By Dale Kasler
Published: Thursday, Jan. 14, 2010 – 12:00 am | Page 6B

On the eve of another budget battle in the Legislature, California’s worst-in-the-nation credit rating took another hit Wednesday.

Standard & Poor’s Ratings Services downgraded California a notch to an “A-minus” rating, citing the $19.9 billion deficit and the “impending recurrence of a cash deficiency.”

Lower credit ratings can often translate into higher borrowing costs. The latest downgrade leaves California two notches below Illinois, the next lowest among the 50 states, said S&P analyst Gabriel Petek.

In its statement, S&P said Gov. Arnold Schwarzenegger is relying on “uncertain assumptions for major portions of the budget balancing proposal,” including his belief that California is in line for a $6.9 billion cash infusion from the federal government.

The day before, state Legislative Analyst Mac Taylor punched a hole through that assumption. He said the likelihood of California receiving $6.9 billion is “almost nonexistent.” Something closer to $3 billion is more like it, he said.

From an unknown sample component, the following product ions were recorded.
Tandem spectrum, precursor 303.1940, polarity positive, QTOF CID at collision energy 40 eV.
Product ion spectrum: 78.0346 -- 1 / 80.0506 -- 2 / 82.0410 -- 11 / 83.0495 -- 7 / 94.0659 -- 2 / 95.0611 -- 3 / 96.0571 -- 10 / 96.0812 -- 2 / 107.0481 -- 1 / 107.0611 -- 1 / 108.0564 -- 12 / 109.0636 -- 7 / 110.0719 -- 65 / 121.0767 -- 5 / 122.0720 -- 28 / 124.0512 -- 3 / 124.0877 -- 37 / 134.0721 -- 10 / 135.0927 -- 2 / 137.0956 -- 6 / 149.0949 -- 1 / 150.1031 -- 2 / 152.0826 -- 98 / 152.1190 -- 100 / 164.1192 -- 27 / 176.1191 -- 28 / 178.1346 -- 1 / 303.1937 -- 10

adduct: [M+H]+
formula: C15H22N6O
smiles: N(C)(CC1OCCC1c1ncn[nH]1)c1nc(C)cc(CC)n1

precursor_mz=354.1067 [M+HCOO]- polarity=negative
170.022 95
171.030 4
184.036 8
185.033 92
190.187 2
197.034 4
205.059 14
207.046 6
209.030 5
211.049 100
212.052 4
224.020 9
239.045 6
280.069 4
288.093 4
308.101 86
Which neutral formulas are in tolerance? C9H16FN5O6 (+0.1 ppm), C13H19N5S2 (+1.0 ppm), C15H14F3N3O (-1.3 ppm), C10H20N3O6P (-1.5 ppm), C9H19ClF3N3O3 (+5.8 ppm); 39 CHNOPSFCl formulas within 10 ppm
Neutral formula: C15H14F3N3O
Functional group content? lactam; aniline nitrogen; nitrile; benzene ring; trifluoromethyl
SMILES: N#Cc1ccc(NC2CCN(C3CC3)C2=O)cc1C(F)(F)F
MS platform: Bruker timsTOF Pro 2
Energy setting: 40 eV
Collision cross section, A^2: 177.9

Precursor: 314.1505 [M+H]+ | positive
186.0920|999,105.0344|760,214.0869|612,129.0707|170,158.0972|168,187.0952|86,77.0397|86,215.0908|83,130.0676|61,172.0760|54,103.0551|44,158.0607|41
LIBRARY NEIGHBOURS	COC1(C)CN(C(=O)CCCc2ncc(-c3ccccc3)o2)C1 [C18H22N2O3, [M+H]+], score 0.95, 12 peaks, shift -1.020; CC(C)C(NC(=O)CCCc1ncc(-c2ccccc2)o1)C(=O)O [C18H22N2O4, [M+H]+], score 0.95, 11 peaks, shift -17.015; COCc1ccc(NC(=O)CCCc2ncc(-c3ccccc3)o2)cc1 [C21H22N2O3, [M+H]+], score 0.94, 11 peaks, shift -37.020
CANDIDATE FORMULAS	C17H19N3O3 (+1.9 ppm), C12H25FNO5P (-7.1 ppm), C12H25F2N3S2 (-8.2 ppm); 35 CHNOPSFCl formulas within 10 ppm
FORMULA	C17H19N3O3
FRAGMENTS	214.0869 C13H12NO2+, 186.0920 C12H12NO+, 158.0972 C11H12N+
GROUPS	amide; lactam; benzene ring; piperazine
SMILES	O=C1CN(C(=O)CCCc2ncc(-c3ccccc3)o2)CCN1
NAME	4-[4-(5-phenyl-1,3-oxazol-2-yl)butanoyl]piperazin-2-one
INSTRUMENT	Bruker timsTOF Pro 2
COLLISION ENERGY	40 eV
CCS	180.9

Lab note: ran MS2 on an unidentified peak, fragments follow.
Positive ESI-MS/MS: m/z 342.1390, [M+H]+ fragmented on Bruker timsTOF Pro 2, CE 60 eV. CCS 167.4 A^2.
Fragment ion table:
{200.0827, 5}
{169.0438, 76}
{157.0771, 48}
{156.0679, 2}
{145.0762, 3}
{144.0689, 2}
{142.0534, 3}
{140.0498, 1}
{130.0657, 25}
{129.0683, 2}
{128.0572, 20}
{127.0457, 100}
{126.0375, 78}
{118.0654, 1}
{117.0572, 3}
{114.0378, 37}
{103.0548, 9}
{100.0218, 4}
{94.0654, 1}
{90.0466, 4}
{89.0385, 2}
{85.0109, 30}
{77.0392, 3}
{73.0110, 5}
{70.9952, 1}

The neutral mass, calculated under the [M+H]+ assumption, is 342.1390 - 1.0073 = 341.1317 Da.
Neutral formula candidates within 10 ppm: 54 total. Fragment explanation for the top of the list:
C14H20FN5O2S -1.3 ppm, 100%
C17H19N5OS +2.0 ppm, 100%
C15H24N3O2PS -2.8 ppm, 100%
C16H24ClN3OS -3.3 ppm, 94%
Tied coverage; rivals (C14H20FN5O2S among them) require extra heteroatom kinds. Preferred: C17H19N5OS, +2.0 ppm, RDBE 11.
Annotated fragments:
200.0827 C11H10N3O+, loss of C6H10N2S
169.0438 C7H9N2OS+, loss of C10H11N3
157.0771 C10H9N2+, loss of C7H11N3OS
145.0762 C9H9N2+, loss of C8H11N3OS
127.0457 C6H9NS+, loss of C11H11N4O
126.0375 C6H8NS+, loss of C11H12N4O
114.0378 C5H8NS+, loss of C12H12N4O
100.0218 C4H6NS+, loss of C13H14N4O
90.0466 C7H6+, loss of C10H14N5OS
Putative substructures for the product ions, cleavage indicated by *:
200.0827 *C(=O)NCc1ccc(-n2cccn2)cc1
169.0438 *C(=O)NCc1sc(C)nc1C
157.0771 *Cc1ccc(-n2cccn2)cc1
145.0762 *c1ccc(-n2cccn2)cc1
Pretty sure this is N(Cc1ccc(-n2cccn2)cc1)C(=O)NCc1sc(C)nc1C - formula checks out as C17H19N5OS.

Still, the Republican governor pounced on the S&P announcement, saying the Legislature must act quickly on his proposal to cut the deficit by $8.9 billion in a special legislative session.

“S&P says that the absence of timely action could lower our rating even further,” said Department of Finance spokesman H.D. Palmer. If the Legislature waits until summer, about a quarter of those savings will vanish, he said.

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